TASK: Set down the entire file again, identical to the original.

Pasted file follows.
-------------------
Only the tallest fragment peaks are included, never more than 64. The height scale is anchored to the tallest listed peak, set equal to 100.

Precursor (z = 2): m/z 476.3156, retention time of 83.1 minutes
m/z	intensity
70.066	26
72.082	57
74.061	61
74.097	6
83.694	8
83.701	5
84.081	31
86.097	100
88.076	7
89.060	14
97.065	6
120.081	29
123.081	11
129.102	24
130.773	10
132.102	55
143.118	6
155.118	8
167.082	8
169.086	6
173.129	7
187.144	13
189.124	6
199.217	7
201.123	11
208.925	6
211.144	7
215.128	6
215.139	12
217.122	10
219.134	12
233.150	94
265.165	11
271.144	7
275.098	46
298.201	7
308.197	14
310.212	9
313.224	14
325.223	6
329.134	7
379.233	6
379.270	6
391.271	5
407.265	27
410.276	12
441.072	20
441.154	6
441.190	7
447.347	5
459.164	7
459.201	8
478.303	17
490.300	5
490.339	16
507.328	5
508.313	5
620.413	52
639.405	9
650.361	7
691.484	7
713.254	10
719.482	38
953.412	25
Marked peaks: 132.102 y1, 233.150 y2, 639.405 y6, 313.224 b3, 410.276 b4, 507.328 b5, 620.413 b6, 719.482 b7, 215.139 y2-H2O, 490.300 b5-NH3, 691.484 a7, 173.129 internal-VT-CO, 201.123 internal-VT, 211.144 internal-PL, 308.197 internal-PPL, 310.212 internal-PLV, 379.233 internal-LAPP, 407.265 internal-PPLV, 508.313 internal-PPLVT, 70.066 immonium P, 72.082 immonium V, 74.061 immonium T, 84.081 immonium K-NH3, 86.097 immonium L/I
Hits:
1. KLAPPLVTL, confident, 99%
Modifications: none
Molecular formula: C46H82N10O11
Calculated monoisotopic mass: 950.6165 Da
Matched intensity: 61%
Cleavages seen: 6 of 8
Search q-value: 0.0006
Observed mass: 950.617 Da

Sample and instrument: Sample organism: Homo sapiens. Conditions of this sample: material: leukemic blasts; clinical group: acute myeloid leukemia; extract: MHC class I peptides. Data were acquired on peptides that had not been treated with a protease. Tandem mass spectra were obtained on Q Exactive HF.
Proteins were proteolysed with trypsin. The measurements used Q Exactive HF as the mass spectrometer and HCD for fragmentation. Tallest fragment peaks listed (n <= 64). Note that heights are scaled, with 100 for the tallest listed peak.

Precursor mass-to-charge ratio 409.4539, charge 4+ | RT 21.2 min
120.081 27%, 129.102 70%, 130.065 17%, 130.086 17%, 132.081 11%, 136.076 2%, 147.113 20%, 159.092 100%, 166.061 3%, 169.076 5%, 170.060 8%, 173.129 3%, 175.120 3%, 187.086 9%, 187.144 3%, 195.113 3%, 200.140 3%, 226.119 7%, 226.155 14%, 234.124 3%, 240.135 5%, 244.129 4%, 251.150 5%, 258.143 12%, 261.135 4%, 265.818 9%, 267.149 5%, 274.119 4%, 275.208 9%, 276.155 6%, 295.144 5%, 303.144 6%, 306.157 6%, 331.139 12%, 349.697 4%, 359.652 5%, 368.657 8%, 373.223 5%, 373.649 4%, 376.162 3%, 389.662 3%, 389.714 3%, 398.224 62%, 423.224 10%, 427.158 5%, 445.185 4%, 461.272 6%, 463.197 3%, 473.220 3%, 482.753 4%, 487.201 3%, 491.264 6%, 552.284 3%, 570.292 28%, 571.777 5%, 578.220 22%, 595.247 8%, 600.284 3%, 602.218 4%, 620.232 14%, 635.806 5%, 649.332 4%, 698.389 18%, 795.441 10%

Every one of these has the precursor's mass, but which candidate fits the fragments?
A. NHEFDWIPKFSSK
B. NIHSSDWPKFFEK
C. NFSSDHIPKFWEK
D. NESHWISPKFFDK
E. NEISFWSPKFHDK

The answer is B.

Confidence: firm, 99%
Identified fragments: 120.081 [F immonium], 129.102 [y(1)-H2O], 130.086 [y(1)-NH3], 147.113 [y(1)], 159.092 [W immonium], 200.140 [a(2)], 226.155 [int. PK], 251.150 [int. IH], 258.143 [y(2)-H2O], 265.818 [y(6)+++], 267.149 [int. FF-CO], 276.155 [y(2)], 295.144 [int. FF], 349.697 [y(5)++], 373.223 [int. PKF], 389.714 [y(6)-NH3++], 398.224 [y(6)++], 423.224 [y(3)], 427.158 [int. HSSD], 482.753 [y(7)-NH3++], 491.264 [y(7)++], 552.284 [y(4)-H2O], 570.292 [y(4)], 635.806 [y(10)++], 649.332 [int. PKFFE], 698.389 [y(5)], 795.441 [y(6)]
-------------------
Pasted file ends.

Only the tallest fragment peaks are included, never more than 64. The height scale is anchored to the tallest listed peak, set equal to 100.

Precursor (z = 2): m/z 476.3156, retention time of 83.1 minutes
m/z	intensity
70.066	26
72.082	57
74.061	61
74.097	6
83.694	8
83.701	5
84.081	31
86.097	100
88.076	7
89.060	14
97.065	6
120.081	29
123.081	11
129.102	24
130.773	10
132.102	55
143.118	6
155.118	8
167.082	8
169.086	6
173.129	7
187.144	13
189.124	6
199.217	7
201.123	11
208.925	6
211.144	7
215.128	6
215.139	12
217.122	10
219.134	12
233.150	94
265.165	11
271.144	7
275.098	46
298.201	7
308.197	14
310.212	9
313.224	14
325.223	6
329.134	7
379.233	6
379.270	6
391.271	5
407.265	27
410.276	12
441.072	20
441.154	6
441.190	7
447.347	5
459.164	7
459.201	8
478.303	17
490.300	5
490.339	16
507.328	5
508.313	5
620.413	52
639.405	9
650.361	7
691.484	7
713.254	10
719.482	38
953.412	25
Marked peaks: 132.102 y1, 233.150 y2, 639.405 y6, 313.224 b3, 410.276 b4, 507.328 b5, 620.413 b6, 719.482 b7, 215.139 y2-H2O, 490.300 b5-NH3, 691.484 a7, 173.129 internal-VT-CO, 201.123 internal-VT, 211.144 internal-PL, 308.197 internal-PPL, 310.212 internal-PLV, 379.233 internal-LAPP, 407.265 internal-PPLV, 508.313 internal-PPLVT, 70.066 immonium P, 72.082 immonium V, 74.061 immonium T, 84.081 immonium K-NH3, 86.097 immonium L/I
Hits:
1. KLAPPLVTL, confident, 99%
Modifications: none
Molecular formula: C46H82N10O11
Calculated monoisotopic mass: 950.6165 Da
Matched intensity: 61%
Cleavages seen: 6 of 8
Search q-value: 0.0006
Observed mass: 950.617 Da

Sample and instrument: Sample organism: Homo sapiens. Conditions of this sample: material: leukemic blasts; clinical group: acute myeloid leukemia; extract: MHC class I peptides. Data were acquired on peptides that had not been treated with a protease. Tandem mass spectra were obtained on Q Exactive HF.
Proteins were proteolysed with trypsin. The measurements used Q Exactive HF as the mass spectrometer and HCD for fragmentation. Tallest fragment peaks listed (n <= 64). Note that heights are scaled, with 100 for the tallest listed peak.

Precursor mass-to-charge ratio 409.4539, charge 4+ | RT 21.2 min
120.081 27%, 129.102 70%, 130.065 17%, 130.086 17%, 132.081 11%, 136.076 2%, 147.113 20%, 159.092 100%, 166.061 3%, 169.076 5%, 170.060 8%, 173.129 3%, 175.120 3%, 187.086 9%, 187.144 3%, 195.113 3%, 200.140 3%, 226.119 7%, 226.155 14%, 234.124 3%, 240.135 5%, 244.129 4%, 251.150 5%, 258.143 12%, 261.135 4%, 265.818 9%, 267.149 5%, 274.119 4%, 275.208 9%, 276.155 6%, 295.144 5%, 303.144 6%, 306.157 6%, 331.139 12%, 349.697 4%, 359.652 5%, 368.657 8%, 373.223 5%, 373.649 4%, 376.162 3%, 389.662 3%, 389.714 3%, 398.224 62%, 423.224 10%, 427.158 5%, 445.185 4%, 461.272 6%, 463.197 3%, 473.220 3%, 482.753 4%, 487.201 3%, 491.264 6%, 552.284 3%, 570.292 28%, 571.777 5%, 578.220 22%, 595.247 8%, 600.284 3%, 602.218 4%, 620.232 14%, 635.806 5%, 649.332 4%, 698.389 18%, 795.441 10%

Every one of these has the precursor's mass, but which candidate fits the fragments?
A. NHEFDWIPKFSSK
B. NIHSSDWPKFFEK
C. NFSSDHIPKFWEK
D. NESHWISPKFFDK
E. NEISFWSPKFHDK

The answer is B.

Confidence: firm, 99%
Identified fragments: 120.081 [F immonium], 129.102 [y(1)-H2O], 130.086 [y(1)-NH3], 147.113 [y(1)], 159.092 [W immonium], 200.140 [a(2)], 226.155 [int. PK], 251.150 [int. IH], 258.143 [y(2)-H2O], 265.818 [y(6)+++], 267.149 [int. FF-CO], 276.155 [y(2)], 295.144 [int. FF], 349.697 [y(5)++], 373.223 [int. PKF], 389.714 [y(6)-NH3++], 398.224 [y(6)++], 423.224 [y(3)], 427.158 [int. HSSD], 482.753 [y(7)-NH3++], 491.264 [y(7)++], 552.284 [y(4)-H2O], 570.292 [y(4)], 635.806 [y(10)++], 649.332 [int. PKFFE], 698.389 [y(5)], 795.441 [y(6)]